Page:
In the marvelous cures made by Electric
Bitters. 60c. Guaranteed. For sale by Sher
man & McConnell Drug company.
Defalcations of lfMS.
NEW TORK. July ft. Commercial Insolv
encies In the United States during the first
half of 1905 were 6.210 in number and JSS.Si.-
865 In amount of defaulted Indebtedness, ac
cording to the Journal or Commerce. Nu
merically this shows scarcely any altera
tion in comparison witn tne v,zi4 lauures in
the corresponding six months of last year,
but a decrease appears when last year's
liabilities of $79,490,909 are considered.
FORECAST OF THE WEATHER
Fair Today and Tomorrow In Ne
braska, Kansas and
WASHINGTON, July 6. Forecast of the
weather for Friday and Saturday:
For Nebraska, Iowa and Kansaa Fair
Friday and Saturday.
For South Dakota Fair and warmer Fri
day. Saturday, fair.
For Missouri Fair Friday; warmer In
south and east portions. Saturday, fair.
OFFICE OF THE WEATHER BUREAU.
OMAHA, July 6. Official record of tem
perature and precipitation, compared with
the corresponding day of the last three
years: 1906. 1904. 19u3. 1902.
Maximum temperature.... 80 6S 89 hi
Minimum temperature.... t3 01 tW t"3
Mean temperature 71 64 78 74
Precipitation T .26 .00 1.60
Temperature and precipitation departures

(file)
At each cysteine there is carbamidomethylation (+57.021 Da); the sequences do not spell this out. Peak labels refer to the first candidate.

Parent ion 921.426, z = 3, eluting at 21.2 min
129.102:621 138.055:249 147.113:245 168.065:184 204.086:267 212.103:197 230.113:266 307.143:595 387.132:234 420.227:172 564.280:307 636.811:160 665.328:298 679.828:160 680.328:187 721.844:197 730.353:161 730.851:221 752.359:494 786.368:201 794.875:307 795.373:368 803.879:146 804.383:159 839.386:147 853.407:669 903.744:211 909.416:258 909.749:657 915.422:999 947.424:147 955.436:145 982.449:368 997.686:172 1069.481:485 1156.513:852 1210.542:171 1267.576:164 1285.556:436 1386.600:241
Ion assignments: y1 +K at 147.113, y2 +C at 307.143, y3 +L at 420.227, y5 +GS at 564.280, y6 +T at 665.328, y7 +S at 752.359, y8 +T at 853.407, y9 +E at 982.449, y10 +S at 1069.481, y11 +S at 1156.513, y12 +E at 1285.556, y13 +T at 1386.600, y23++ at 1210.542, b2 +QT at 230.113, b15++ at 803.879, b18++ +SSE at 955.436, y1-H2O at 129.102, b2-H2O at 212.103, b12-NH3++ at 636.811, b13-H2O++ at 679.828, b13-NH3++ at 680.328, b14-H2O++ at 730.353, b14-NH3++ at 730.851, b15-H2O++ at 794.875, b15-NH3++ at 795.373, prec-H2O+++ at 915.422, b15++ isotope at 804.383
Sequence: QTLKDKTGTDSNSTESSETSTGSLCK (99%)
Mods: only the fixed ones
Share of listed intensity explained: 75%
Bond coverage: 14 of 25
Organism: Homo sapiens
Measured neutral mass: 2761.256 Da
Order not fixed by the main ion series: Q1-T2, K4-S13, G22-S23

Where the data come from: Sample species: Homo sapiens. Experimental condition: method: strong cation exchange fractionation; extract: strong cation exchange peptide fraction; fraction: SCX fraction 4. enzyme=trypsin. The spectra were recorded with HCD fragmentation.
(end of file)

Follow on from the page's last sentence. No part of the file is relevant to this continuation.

from the normal at Omaha since March 1,
and comparison with the last two yeara:
Normal temperature 78
Deficiency for the day 7
Total excess since March 1, 1906 237
Normal precipitation 17 Inch
Deficiency for the day .17 inch
Total rainfall since March 1 9 94 Inches
Deficiency since March 1 6.72 Inches
Deficiency for cor. period 1904. ... 1.84 Inches
Deficiency for cor. period 1903..., 3.36 inches
Reports from Stations at T P. M.
Station and State Tern. Max. RaJn-
of Weather. 7 p.m. Tern. fall.
Bismarck, pt. cloudy W 78 .01
Cheyenne, pt. cloudy 70 78 .00
Chicago, cloudy 76 84 .00
Davenport, cloudy 70 72 .38
Denver, cloudy 80 84 ' .00
Havre, clear 78 82 .00
Helena, clear 80 82 . 00
Huron, raining 62 78 .40
Kansas City, clear 74 80 . 24
North Platte, cloudy 76 80 .00
Omaha, clear 78 80 T
Rapid City, clear 64 76 .12
St. Louis, cloudy 68 80 . 02
St. Paul, clear 74 74 .00
Salt Lake City, clear 90 90 .00
Valentine, clear 78 80 .00
Wllllston, clear 68 76 .01
T" Indicates trace of precipitation.
L. A. WELSH, Local Forecaster.
Use the Best
For any use where good coal Is
NUT $6.00 LUMP $6.25
All Oracles of Hard and Soft Coal.
KEYSTONE COAL AND
J. A. Johnson. Pres. Q. P. Brucker. Treaa,
J. F. Myers, Secy.
1819 Farnam St 'Phone 1307.
OlSa 4 larnst In Middle Wan.
a 1 UiAiAia, kw.
V rVcoAL ; i